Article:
Value Exchange Dissonance, or, don’t hand me a flyer.

Whenever I walk somewhere, and someone hands me a flyer, it’s like they’re telling me, “Here, you go throw this away.”
-Mitch Hedberg

29 Indian Food!
Image by wilyumzzz via Flickr

If you’ve ever walked down a street in midtown Manhattan, you’ve most likely been in the uncomfortable position of being handed a flyer for a restaurant, club, event, whathaveyou.  It never struck me before, but this is a great example of Value Exchange Dissonance.

Value Exchange Dissonance is something I just made up.  It describes a situation in which one party takes an action that they believe provides enough value to prompt an action by another party, when the other party feels it is an imposition on them (negative value).

When a person hired by a restaurant hands you a flyer, here’s what their perception of the exchange is:

“Greetings, random person in the neighborhood! Here is a free menu with information on all the wonderful things you can eat at my establishment.  Now, come and have a meal at my restaurant. It’s the least you can do, after I provided you with this information!”

Taking our knee-jerk social marketer hats off for a moment, let’s now look at the experience from the point of view of the person receiving the flyer.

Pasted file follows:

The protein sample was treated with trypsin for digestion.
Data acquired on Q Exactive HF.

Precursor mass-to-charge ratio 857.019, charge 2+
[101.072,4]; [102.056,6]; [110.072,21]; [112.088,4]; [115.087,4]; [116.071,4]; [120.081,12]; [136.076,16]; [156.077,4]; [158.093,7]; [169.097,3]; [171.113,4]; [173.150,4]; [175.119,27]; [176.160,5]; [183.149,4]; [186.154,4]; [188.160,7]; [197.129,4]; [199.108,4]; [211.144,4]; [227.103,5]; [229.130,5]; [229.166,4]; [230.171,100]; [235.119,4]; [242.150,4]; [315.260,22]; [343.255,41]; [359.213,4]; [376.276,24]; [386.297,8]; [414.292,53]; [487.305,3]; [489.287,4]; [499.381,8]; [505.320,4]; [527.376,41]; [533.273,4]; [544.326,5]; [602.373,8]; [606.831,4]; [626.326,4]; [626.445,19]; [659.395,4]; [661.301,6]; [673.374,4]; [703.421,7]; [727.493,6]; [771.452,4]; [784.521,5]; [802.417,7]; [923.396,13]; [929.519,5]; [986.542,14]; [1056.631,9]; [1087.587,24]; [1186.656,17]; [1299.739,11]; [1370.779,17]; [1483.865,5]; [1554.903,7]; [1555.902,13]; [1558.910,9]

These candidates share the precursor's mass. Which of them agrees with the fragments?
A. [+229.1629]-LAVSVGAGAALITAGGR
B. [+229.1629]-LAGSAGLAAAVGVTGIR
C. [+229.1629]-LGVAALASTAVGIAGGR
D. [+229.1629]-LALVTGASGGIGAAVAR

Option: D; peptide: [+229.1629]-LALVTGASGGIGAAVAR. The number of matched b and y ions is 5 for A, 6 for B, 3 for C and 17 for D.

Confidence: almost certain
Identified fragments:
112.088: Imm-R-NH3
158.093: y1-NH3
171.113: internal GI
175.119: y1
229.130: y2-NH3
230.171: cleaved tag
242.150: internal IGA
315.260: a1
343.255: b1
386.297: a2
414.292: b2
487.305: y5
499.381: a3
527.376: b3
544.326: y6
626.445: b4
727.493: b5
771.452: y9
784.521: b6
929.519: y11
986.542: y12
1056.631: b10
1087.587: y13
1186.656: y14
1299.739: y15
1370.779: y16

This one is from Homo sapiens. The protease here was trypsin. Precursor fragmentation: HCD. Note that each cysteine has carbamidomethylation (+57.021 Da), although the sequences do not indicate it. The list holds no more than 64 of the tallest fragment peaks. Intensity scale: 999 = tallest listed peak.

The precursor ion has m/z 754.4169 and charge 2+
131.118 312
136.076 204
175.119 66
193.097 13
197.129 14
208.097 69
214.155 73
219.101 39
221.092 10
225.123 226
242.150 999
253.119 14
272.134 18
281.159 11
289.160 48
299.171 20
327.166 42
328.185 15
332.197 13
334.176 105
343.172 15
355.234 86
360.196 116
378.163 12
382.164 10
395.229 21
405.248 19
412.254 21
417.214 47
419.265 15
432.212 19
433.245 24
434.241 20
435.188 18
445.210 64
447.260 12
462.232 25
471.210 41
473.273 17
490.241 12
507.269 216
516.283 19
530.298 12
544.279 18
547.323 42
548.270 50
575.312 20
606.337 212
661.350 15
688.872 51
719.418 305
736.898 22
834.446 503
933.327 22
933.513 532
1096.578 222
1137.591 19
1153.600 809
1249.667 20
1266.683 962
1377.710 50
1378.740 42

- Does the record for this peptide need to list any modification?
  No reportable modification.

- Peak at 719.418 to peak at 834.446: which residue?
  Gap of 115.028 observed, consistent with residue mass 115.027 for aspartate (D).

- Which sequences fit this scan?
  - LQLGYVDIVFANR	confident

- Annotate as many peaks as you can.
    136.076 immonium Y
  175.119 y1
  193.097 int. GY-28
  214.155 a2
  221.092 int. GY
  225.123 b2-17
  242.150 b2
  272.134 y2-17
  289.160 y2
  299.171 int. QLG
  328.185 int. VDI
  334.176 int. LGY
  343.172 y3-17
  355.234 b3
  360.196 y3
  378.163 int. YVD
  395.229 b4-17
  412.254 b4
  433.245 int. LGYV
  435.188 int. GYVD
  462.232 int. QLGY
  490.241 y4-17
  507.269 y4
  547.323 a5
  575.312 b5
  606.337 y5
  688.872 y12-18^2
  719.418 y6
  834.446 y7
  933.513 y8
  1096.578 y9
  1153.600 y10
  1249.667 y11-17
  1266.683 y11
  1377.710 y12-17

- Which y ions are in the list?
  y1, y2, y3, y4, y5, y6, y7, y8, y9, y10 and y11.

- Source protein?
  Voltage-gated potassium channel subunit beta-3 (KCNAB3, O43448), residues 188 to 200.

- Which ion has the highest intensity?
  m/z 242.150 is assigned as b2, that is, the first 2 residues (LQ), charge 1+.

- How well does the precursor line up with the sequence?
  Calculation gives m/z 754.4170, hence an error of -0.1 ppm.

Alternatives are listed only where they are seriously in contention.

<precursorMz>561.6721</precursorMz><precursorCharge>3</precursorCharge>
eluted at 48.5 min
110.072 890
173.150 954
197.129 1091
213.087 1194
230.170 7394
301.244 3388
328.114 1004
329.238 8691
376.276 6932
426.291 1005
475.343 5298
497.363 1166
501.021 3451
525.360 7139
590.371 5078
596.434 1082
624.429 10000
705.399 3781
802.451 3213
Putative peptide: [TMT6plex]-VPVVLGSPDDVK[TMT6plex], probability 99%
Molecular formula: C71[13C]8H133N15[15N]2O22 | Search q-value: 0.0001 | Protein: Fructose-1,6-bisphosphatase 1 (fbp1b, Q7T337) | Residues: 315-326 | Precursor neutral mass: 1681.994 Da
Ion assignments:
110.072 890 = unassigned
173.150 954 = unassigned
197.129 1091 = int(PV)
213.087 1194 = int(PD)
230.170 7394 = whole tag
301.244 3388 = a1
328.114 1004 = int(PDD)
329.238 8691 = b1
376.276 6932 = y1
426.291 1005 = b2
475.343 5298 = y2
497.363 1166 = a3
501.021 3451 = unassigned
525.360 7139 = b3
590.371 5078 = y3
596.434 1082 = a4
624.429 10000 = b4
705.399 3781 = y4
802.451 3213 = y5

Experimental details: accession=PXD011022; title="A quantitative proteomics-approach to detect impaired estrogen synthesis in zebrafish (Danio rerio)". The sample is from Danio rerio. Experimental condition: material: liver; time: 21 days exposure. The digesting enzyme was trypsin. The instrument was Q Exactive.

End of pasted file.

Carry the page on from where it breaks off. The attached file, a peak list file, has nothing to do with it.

“Here I am just going about my day, on my way somewhere, and some random person thrusts a piece of paper at me, disrupting my personal space, my rhythm, distracting me from whatever I’ve been thinking about and pushing their message at me without regard for my interest or where my attention was.  If I was hungry, I’d go to a restaurant that didn’t need to disrupt my day.  I don’t even like Indian food!  Screw this place.”

Value Exchange Dissonance.  To the extreme.  And the end result is the opposite of what was intended.

There is a crucial point there.  A marketing engagement is valuable or not valuable based on the POV of the ‘receiver’ of the engagement.

In this case, if 0 is the baseline, handing someone a flyer may have a +3 perceived value for the restaurant, but if its a -6 to the recipient, it still nets out at -3.

This is why User Experience is so important.  There are lots of examples of otherwise well-meaning people and organizations who may genuinely not be paying attention to how the experience plays out for the other side.

Are you paying attention to how you may create or destroy value in an experience? Or are you another victim of Value Exchange Dissonance?